Another great rotation complete! My first acute hospital rotation was a fast paced, dynamic environment and it challenged me to prioritize as the day and weeks progressed. I quickly learned to shorten the comprehensive SOAP notes from my ambulatory rotation to highlight the essential points. My preceptor introduced an activity that was particularly useful in this. She handed me 4 sticky notes, one for each ‘S’ ‘O’ ‘A’ ‘P’….needless to say that it was a lesson in conciseness (and micrography, but that may have been cheating on my part). The interview process was similarly condensed and I was challenged to adapt my style to meet patient care needs. Not only were there time constraints but also numerous distractions for both the patient and myself. These included other healthcare team members and the unfamiliar environment (talking from a hospital bed is not quite the same as from across the kitchen table).
It was during this rotation that I was truly able to complete the initial patient intake work-up and follow-through to discharge in an acute care setting. It was an evolving process and gave me an appreciation for the need of timely patient discharge planning and counselling. As a pharmacy resident, I was able to play a key role in providing patient information and education. Just as importantly, clear communication of medication changes made during hospital admission was essential to ensuring seamless continuity of care. My experiences working with patients post hospital admission in ambulatory care remained fresh in my mind and reinforced the importance of conscientious discharge planning. This included everything from medication coverage to the logistics of medication administration.
In this rotation I was provided with many opportunities to conduct literature searches, discuss pertinent studies and use these to answer patient specific drug related problems. As for my therapeutic knowledge, I gained greater insight into many disease states including dementia, delirium, pneumonia, rheumatoid arthritis and ulcerative colitis to name a few. My favourite part about residency is not only applying theoretical knowledge, but also gaining the clinical experience that cannot be taught in a classroom. This may sound cliché but I assure you that the clinical picture of acute delirium cannot be accurately described in a textbook.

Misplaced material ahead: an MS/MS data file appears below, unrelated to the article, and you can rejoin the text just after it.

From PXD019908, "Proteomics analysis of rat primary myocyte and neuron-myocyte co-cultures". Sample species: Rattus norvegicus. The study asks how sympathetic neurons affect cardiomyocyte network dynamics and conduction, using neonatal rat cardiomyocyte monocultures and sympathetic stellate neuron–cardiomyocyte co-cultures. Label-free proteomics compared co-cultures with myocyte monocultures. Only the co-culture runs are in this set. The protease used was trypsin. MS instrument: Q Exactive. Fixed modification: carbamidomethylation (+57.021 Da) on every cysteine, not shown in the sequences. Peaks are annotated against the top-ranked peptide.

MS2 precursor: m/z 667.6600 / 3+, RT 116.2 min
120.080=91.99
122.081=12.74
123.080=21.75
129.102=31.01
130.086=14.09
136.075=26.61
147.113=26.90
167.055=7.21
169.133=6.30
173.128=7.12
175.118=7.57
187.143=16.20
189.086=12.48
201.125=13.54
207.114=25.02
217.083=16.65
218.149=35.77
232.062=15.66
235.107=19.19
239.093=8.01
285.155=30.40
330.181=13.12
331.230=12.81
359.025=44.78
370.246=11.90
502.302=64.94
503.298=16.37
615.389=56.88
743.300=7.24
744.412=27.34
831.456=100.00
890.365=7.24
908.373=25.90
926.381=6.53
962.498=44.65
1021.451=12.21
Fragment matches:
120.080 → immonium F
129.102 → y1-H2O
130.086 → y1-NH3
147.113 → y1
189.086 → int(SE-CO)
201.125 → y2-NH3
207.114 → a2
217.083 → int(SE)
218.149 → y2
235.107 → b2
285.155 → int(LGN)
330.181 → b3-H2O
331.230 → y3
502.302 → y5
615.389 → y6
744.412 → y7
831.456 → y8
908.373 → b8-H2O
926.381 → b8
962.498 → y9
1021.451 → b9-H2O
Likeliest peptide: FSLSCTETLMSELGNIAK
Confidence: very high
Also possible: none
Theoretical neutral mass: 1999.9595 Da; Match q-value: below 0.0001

During my first acute hospital rotation, I was able to more clearly identify the role of a pharmacist in the healthcare team. Through rounds and day-to-day interactions with the physicians, I realized the unique contributions pharmacists make. These include valuable suggestions for improved patient care and safety. Over the weeks, the dynamics shifted as the physicians and team felt more comfortable and confident seeking and discussing the recommendations. This included everything from creating a safe tapering schedule of primidone for essential tremors to managing sleep in an elderly delirious patient with severe bradycardia. From this collaborative effort I was able to both contribute and to gain some clinical pearls from my colleges. I gained a further appreciation of the value of a team approach to patient-centered care and remain convinced that the whole (the team) is much greater than the sum of its parts.